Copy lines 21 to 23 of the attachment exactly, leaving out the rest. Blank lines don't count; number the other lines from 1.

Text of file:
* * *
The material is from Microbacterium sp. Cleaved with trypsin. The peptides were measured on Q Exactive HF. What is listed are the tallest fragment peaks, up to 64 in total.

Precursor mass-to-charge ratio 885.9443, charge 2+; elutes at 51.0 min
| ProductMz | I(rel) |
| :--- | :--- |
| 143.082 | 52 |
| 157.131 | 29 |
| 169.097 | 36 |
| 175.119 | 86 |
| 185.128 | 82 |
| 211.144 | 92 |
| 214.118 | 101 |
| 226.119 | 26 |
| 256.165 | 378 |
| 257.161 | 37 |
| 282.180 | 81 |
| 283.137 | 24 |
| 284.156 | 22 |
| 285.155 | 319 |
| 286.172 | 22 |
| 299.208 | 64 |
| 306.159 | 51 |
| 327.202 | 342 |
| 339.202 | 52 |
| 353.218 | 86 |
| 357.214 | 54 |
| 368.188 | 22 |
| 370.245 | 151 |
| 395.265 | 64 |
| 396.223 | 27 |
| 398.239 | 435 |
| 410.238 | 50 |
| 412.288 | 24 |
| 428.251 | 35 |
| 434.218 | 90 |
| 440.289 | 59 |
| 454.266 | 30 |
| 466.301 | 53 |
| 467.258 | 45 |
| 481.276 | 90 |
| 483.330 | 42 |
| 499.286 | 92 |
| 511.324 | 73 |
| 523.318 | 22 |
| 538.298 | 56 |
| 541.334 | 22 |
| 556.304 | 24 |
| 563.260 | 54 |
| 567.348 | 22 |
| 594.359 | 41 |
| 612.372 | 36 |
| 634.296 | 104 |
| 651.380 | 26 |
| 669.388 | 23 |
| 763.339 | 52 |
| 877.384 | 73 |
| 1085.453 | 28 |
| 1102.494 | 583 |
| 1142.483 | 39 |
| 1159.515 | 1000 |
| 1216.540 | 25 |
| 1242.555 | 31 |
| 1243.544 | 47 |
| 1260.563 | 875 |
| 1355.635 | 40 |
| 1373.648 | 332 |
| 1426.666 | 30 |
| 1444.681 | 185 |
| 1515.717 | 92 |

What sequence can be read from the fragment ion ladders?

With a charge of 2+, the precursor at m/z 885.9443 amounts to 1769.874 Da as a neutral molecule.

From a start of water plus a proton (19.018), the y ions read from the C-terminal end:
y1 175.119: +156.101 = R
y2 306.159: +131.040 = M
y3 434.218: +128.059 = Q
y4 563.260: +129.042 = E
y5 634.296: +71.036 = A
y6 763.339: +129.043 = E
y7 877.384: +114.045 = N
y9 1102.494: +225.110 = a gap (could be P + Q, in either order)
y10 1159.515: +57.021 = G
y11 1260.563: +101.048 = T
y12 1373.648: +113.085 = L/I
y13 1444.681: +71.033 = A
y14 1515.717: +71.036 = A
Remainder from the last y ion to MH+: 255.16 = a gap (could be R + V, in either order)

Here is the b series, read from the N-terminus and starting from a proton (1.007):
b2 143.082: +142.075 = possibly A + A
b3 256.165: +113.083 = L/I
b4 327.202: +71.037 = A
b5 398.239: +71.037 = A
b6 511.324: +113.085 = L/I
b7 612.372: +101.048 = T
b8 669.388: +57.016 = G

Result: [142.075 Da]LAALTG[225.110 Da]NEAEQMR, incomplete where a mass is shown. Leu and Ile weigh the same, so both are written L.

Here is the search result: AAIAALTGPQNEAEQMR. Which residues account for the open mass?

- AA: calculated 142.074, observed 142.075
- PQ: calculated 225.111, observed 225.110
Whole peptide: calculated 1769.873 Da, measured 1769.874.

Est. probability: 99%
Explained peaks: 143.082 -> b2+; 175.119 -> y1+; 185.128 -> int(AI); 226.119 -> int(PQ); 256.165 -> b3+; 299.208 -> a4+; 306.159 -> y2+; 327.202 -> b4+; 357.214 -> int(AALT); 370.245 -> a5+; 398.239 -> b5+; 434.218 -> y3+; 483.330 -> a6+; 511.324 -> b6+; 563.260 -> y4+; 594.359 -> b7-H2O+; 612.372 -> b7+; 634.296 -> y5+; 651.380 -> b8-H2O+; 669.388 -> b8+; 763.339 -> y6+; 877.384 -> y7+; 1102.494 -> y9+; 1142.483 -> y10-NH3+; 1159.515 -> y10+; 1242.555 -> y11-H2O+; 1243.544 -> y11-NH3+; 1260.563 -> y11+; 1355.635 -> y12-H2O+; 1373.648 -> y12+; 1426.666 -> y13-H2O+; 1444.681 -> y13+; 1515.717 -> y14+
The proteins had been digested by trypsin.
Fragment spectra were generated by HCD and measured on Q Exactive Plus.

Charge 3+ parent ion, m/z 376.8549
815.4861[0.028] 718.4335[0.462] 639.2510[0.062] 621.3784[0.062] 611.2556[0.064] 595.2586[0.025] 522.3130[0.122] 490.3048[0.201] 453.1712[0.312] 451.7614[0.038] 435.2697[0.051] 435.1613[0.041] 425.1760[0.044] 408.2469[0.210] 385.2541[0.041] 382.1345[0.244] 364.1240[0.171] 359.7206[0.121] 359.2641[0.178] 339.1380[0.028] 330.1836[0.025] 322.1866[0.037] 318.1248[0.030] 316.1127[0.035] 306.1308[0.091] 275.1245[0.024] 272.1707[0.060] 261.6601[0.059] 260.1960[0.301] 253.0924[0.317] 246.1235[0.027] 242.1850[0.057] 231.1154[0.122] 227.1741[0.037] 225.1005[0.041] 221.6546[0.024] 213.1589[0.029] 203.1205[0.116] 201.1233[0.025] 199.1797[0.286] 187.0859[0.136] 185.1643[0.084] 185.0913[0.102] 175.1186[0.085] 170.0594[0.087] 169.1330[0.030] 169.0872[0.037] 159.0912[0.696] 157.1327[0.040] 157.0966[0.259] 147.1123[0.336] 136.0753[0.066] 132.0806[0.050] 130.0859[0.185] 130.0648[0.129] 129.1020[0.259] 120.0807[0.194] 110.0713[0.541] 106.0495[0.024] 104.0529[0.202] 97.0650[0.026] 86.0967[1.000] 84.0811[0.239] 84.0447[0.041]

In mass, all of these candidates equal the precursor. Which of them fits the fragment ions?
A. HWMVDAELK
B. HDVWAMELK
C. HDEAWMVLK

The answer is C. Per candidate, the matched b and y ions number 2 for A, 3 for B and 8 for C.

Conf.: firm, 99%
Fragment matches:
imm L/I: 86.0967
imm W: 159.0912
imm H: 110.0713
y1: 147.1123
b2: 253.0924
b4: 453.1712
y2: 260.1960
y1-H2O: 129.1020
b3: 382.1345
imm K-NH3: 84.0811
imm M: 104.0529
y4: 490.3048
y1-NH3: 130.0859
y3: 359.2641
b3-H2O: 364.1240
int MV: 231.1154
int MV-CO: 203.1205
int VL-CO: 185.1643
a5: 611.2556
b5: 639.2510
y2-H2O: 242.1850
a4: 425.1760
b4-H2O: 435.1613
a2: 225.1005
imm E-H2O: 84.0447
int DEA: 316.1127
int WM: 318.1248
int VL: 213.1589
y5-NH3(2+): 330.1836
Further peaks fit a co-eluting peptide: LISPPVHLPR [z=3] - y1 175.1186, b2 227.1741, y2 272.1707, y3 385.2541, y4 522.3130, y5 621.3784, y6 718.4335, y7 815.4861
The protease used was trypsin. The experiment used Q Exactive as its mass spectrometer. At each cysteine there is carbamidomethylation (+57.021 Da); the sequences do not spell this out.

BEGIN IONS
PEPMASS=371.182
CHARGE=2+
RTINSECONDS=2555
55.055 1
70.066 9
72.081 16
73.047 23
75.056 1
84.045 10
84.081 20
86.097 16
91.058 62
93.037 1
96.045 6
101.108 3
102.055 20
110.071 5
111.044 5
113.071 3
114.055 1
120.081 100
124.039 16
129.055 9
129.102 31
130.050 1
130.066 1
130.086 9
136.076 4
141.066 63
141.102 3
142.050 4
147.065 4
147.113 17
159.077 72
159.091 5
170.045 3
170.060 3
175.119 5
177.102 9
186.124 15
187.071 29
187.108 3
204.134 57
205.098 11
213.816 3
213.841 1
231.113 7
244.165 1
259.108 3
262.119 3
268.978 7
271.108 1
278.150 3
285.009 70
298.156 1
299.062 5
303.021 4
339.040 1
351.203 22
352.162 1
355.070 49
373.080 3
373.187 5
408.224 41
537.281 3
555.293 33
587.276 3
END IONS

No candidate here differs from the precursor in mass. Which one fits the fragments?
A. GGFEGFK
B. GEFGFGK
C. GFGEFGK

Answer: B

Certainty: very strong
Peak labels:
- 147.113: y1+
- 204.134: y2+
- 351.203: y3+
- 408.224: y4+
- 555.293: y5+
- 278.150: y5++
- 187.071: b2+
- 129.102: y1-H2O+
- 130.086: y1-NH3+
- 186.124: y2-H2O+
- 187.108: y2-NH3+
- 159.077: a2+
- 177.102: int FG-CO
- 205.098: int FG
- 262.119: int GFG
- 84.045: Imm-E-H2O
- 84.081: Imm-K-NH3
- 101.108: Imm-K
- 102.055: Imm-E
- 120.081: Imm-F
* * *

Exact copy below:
| 306.159 | 51 |
| 327.202 | 342 |
| 339.202 | 52 |